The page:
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How Students Can Reduce Eye Strain?

Updated: Jul 3, 2019

Anyone who ever said that school days were carefree doesn’t really remember the classroom. It can be high school or college; it doesn’t matter. You have to put up with an awful lot of stress. You also need to deal with possible eye strain and that can be a problem.

Those late-night study sessions and last-minute term paper writing binges usually take place in the dark. As a student, you probably spend a lot of time in reduced light, and that can put a fair amount of strain on your eyes. You have to find ways to reduce the strain or suffer through some serious headaches. Luckily, there are some tips that you can use as you burn the midnight oil.

Dealing with the Computer

You know you’re going to be spending a lot of time in front of a computer. This is the major source of eye strain today. You can avoid those tired eyes in a few easy ways:

  1. Use the Right Text Size. Small print is going to drive you crazy. You don’t need to squint close to the monitor because you can adjust the size of the font. Using 14 point or higher is good for composition. You can always reduce the font size prior to submitting your paper.

  2. Be at a Harmon Distance. This is calculated as the space from your middle knuckle to the center of your elbow. You should be no closer than that to your computer screen. Having the font size comfortably large will make keeping a Harmon distance easier.

  3. Lose the Glare. There should be no reflection on the computer screen at all. You do need to have the right amount of light in the room, but the computer ought to be situated so that this light does not reflect on the screen.

  4. Take Frequent Breaks. This is a common way to avoid eye strain when spending long periods of time in front of a computer. Use the 10-10-10 Rule to give your eyes a break: for every 10 minutes of work, look away from your computer at something 10 feet away for 10 seconds.

Book-Related Eye Strain Can Be Prevented

You may have computers and eBooks, but students are still going to be dealing with regular printed books.

Many college students have to read dozens, even hundreds, of pages a day. This is going to take its toll on your vision, from blurry and dry eyes to frequent headaches and sore eyes. Here are a few ways to give your eyes a little break:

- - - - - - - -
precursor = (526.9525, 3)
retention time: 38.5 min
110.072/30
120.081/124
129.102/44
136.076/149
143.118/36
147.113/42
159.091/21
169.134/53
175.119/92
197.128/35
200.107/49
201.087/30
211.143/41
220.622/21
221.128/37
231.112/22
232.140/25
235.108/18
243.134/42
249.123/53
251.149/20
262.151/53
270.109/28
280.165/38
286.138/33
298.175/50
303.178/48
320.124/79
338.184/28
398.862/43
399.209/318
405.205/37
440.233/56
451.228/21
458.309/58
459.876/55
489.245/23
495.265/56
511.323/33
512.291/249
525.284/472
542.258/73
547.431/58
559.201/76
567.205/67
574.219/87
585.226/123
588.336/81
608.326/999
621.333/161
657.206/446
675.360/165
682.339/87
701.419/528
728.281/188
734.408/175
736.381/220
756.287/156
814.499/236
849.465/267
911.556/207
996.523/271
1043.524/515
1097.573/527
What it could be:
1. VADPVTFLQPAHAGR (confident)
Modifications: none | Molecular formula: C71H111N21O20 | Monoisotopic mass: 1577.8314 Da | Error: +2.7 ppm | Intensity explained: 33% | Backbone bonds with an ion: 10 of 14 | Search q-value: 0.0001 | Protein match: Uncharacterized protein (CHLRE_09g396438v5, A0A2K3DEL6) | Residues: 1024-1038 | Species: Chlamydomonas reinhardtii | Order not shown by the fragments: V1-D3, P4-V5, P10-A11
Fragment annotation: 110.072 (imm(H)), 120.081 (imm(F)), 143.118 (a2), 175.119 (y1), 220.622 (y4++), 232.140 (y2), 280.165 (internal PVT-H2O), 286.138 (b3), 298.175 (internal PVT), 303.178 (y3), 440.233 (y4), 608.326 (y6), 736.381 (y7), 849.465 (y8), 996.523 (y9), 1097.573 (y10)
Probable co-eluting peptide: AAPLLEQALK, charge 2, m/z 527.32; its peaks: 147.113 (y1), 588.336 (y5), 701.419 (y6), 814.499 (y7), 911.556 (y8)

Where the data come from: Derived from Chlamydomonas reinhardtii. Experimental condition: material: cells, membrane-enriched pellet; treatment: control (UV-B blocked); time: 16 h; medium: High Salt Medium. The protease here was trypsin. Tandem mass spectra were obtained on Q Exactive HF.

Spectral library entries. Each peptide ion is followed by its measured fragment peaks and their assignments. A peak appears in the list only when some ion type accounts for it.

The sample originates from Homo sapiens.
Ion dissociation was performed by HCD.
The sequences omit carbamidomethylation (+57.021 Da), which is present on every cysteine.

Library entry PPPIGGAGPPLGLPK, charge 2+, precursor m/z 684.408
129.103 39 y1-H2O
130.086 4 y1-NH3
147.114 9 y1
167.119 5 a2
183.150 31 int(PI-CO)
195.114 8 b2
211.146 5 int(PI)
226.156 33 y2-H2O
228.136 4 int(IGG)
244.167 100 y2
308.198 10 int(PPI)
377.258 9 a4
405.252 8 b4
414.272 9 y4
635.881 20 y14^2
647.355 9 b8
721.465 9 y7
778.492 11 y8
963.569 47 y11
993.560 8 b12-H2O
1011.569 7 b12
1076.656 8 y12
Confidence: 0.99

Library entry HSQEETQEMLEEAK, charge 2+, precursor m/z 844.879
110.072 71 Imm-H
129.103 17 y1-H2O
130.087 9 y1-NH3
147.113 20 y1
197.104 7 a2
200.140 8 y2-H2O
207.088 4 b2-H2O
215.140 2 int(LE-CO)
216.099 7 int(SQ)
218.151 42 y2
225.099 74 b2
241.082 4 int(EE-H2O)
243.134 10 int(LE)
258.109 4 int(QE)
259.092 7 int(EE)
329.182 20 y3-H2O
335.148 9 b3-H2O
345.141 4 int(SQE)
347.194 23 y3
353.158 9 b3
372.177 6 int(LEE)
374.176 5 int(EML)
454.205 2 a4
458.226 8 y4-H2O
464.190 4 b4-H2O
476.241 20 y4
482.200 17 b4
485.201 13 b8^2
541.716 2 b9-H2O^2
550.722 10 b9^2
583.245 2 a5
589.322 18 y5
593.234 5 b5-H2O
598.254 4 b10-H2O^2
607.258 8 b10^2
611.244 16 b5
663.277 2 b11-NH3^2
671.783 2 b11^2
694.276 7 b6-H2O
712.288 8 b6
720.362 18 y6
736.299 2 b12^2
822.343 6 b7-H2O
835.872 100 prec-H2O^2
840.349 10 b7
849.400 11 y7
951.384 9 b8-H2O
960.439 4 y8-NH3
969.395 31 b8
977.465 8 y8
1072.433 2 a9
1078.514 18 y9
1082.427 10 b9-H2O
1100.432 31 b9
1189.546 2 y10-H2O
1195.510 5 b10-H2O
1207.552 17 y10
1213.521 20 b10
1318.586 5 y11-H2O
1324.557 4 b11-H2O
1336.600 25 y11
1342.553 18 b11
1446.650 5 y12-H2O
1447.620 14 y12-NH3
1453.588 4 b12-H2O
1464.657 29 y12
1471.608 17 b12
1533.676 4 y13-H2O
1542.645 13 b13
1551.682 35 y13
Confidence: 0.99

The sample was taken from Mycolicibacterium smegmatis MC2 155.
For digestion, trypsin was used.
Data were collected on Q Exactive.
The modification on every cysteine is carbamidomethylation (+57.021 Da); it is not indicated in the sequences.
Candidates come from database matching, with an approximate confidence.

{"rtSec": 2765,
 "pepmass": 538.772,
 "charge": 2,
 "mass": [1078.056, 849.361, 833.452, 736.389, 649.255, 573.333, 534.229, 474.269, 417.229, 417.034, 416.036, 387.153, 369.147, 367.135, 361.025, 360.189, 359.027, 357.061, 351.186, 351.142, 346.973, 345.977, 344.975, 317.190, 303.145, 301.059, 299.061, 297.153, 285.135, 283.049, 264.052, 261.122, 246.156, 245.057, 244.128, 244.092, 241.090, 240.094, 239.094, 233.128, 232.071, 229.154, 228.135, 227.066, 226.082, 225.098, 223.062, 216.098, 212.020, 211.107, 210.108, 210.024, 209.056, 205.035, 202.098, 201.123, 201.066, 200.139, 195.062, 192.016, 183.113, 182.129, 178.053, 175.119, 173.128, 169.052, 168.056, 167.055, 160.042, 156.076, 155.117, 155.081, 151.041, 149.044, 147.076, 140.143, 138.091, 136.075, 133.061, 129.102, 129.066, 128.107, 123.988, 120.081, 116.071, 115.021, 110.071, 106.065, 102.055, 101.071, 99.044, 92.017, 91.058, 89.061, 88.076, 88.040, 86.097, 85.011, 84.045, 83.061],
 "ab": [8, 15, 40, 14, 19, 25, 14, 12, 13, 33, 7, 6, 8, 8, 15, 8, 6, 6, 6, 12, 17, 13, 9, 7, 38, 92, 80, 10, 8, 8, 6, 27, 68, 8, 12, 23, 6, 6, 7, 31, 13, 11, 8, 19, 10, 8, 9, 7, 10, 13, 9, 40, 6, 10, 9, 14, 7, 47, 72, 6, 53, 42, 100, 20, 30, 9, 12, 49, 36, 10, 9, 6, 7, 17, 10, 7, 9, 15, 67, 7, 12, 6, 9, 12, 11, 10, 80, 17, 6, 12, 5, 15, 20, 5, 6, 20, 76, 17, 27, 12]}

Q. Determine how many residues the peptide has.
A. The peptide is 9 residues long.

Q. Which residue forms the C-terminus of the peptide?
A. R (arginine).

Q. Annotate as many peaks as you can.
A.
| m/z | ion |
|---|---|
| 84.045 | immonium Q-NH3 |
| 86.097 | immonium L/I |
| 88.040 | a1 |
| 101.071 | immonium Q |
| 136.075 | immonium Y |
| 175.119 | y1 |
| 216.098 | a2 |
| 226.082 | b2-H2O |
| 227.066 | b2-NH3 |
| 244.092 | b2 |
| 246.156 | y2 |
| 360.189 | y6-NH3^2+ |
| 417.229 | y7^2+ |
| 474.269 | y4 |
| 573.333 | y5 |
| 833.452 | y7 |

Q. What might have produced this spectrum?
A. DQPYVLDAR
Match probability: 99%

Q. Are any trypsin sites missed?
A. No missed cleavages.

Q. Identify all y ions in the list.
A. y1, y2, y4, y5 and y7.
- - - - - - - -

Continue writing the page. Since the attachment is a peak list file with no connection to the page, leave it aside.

1. Try an Eye Massage. When you feel your eyes start to get tired, rub your palms together vigorously. Once they have heated up from the friction, gently press them against your eyes and hold them there for a few seconds. You will discover the warm skin relaxes the muscles.

  2. Be Sure You Have the Right Amount of Light. This is why the library is a good place to study. It has sufficient amount of light for students to work. Be sure to have sufficient light in your room if you are studying late at night. Do not try to read by flashlight.

  3. Do Not Forget to Blink. You can become so involved in the content of your text that you will forget to blink. That is a symptom of over-concentrating, but it will dry out your eyes. Every now and then, take a few moments to just blink your eyes. You can then go back to your studying.

  4. Be Aware of the Text. You are able to adjust the size of the text on a computer screen, but you cannot do that with a bound book. What this means is you have to adjust the light to make reading easier.

  5. Take a One-Minute Break. If you have been reading for an extended amount of time your eyes will become tired. What you want to do is take a one minute break and just close your eyes. This permits a little bit of relaxation for your eye muscles.

No doubt you’ve noticed by now that there is a lot of similarity between computers and books when it comes to eye strain. You are using your eyes in a very focused way, trying to understand what the text is saying. You should be doing what is necessary to keep your eyes from tiring out.

Diet plays a major role in eye health, so if you’re not eating properly, you might want to consider eye vitamin supplements to keep your eyes strong for less strain.

This post originally appeared on Rebuild Your Vision.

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